The joy and a hope of owning a house is diminishing for Lower Crossroads pensioner Zakade Kwayi.
With the help of a local residents’ committee, Mr Kwayi, moved onto a vacant piece of land on the corner of Ngqwangi and Qhude streets a few years ago to start a church.
As someone who had never owned a house, he also hoped he could get himself a house.
The 67-year-old said the land had been used by another man before and he had been advised by some people in the community to move in when the previous tenant moved out.
He added that he had had to get a nod from local residents’ committee to stay on the plot.
Although he is not sure about the year in which he moved to the site, he maintains he had stayed on the plot for more than 10 years, during which time he has had to fend off numerous intruders.
He now fears that his dream could be shattered as more people set their sights on the land.
Mr Kwayi says he has done all he can to secure the land, but his efforts do not seem to be enough.
Added to this, the City of Cape Town says his name does not appear in its system as lessee of the land.
A visibly irritated Mr Kwayi said he had done everything by the book and urged the City to fast-track the process of deciding on the ownership of the plot.
He said he had been to the Fezeka municipal offices, in Gugulethu, to process the application.
He had also been to the City’s offices at the Civic Centre, in town, in an effort to get the plot.
Despite his ongoing efforts to secure the land Mr Kwayi accused some people of wanting to take ownership of the plot.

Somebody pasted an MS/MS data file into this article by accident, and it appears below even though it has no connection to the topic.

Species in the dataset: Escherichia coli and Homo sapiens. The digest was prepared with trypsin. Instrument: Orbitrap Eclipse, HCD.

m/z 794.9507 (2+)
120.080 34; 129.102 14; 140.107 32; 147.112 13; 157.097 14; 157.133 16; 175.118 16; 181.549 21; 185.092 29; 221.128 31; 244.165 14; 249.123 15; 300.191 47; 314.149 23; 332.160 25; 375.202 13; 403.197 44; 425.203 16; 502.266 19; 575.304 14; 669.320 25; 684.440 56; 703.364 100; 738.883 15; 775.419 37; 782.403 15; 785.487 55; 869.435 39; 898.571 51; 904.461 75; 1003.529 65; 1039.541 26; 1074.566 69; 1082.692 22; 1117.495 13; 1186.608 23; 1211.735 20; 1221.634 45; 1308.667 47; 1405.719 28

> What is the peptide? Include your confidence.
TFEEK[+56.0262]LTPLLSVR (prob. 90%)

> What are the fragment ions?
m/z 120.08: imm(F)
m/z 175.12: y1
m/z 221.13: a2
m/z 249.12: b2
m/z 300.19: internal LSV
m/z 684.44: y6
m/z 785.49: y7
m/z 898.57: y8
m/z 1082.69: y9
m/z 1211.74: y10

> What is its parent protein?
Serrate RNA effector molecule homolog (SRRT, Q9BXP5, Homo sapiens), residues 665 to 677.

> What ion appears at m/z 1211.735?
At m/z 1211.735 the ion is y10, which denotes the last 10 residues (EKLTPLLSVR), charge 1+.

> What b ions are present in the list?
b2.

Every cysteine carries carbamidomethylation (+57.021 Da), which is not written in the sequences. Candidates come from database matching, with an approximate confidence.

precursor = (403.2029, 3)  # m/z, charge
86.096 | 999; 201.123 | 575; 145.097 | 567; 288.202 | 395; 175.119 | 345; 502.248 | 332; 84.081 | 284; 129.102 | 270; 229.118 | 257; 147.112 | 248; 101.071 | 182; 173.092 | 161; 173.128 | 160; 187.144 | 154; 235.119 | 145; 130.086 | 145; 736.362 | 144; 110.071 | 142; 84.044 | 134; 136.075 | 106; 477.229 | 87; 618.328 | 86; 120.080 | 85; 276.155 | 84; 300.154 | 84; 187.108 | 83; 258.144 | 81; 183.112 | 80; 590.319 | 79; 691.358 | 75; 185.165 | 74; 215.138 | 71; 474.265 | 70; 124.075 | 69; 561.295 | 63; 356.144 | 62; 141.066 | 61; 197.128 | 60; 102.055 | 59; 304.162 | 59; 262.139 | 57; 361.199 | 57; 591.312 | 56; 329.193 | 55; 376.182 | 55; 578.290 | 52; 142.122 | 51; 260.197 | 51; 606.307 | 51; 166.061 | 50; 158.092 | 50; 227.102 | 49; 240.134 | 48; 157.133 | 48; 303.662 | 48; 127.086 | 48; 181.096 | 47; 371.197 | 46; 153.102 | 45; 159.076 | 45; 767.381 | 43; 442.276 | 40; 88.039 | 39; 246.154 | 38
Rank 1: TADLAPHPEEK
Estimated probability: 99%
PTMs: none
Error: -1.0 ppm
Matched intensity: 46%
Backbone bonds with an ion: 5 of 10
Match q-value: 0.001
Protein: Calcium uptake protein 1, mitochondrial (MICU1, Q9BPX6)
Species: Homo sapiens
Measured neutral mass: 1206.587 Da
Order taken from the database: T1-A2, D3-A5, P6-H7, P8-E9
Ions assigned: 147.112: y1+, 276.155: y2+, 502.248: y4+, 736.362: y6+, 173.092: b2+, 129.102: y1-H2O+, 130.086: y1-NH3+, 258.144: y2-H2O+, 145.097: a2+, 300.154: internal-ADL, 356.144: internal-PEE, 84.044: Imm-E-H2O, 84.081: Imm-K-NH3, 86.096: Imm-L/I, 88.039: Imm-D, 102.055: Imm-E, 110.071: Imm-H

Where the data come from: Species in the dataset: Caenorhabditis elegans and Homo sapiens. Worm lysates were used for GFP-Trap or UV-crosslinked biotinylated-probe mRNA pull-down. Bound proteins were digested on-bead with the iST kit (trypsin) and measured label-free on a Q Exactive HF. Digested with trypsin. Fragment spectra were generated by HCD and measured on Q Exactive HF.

Without consulting him, he said, some people had erected structures on the land.
“I have fixed this plot and ensured services like water and electricity are available.
“When I moved here, I had to ask neighbours for water and electricity. And I lived peacefully until last year when someone moved in here,” said Mr Kwayi.
Mr Kwayi claimed people who wanted to move onto the plot verbally abused him.
He showed Vukani an incomplete application to the City for the use of the land, as well as a letter from the South African National Civic Organisation (SANCO) confirming his right to stay on the plot.
Mr Kwayi added that he is now regularly having to stop people from moving into the plot.
He said the first person moved in shortly after he took over the plot and since then more and more people have tried to put up their structures.
The most recent attempt was more than a month ago.
“I had to put my foot down. I am now worried that I could be killed at any given moment. Everyone’s eyes are on me. I am treated like a witch,” said Mr Kwayi. “My only hope is in God.”
Ward councillor Mboniswa Chitha said he was not aware of any agreement about the land because, often, local committees reach agreements with residents without the councillor’s involvement.
“These are decisions that are taken in conjunction with street committees. When people come to me I refer them to the council,” he said.
“When entering such agreements I encourage people to inform me so that when the council tries to evict them I can try to help them.”
Mayoral committee for assets and facility management, Stuart Diamond said the plot belonged to the City and that the City had no records for an application by Mr Kwayi to use the land.
“An application to acquire the property was received in August 2003 from Mr Babalwa Maqunga.
“At the time, the City responded that it cannot be sold to the applicant because it constitutes viable land and that it should be sold by public competition,” he said, adding that the occupation of the land by anyone was illegal.
Vukani was unable to get input from the residents’ committee.